By Massoud Derhally
The World Bank has approved a US $12 million loan to improve the living standards of some 230,000 bedouins along Egypt’s north western frontier.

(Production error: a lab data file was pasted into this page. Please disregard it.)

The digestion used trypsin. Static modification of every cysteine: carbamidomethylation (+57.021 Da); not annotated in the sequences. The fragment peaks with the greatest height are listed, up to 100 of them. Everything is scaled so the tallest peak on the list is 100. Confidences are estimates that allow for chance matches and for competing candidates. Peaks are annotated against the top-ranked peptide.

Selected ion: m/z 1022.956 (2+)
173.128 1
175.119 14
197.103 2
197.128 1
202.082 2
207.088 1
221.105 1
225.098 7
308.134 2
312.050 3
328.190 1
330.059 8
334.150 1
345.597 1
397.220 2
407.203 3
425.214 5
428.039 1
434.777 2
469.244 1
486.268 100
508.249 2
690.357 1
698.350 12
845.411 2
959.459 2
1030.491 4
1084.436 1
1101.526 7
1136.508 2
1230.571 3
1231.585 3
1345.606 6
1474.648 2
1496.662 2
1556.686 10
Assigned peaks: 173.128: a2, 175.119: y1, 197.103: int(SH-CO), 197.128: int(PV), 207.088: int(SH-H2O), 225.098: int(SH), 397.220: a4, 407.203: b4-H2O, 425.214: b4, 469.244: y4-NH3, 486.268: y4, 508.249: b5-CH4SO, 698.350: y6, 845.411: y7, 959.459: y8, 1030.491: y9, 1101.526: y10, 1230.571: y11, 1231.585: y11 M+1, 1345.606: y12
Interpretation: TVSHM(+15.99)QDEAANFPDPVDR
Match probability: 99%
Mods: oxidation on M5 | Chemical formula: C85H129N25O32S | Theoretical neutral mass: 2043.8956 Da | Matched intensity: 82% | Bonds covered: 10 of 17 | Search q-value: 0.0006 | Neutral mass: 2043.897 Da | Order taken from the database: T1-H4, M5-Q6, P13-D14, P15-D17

The World Bank approved on March 7, a US $12 million loan to improve the living standards of some 230,000 bedouins along Egypt’s north western frontier. The loan will help nurture community-driven development programs and natural resource management, specifically financing Matruh Resource Management II (MRM II), the second phase of an ongoing project that supports the Government of Egypt’s initiative to fight rural poverty in the Matruh governorate. The project mobilizes local communities to organize themselves to access basic services, raise their living standards and increase their income while conserving and using their natural resources in a sustainable manner. According to the bank, an estimated 74% of the poor in Egypt live in rural areas and water scarcity and land degradation have emerged as major challenges for the Bedouin population who have shifted from a nomadic lifestyle to settlement in communities over the last few decades. “Erratic rainfall and wind erosion, combined with increased human and animal pressure on a fragile ecosystem and an arid climate have created a cycle of environmental degradation and human poverty,” said the bank in a statement. The bank also estimates that 80% of the 22,000 households in the project area live below the poverty line. “Poverty has been exacerbated by the limited government services in health and education and scant work opportunities outside the agricultural sector,” said the bank. MRM II will provide support to representatives of tribal clans in designing their community action plans and setting their priorities for resource allocation, ensuring at the same time that women take part in the planning process. Women and girls will have access to literacy classes and health sensitisation programs near their homes.“This is an excellent example of a project that attempts to address the problems of low-income communities in a participatory manner. The communities decide what their priorities are for resource allocation and social activities,” says Mahmood Ayub, World Bank Country Director for Egypt.The six-year project falls in line with the World Bank’s country assistance strategy for Egypt, and would contribute to the Government of Egypt's strategy to alleviate poverty and improve resource management in dry land areas.Last week Egyptian and World Bank officials said they were close to reaching an agreement on a US $1 billion loan to be provided by the World Bank and African Development Bank. The loan would be paid back over 20 years with an interest rate of 2.5% and would be given to help Egypt to implement its political and economic policies.Egypt unexpectedly let its currency; the pound, float freely against the US dollar on January 29. The currency tumbled on its debut, losing 20% of its value, but has since firmed a little on the black market, anticipating the central bank bring in dollars to the market once Egypt receives the donor funds.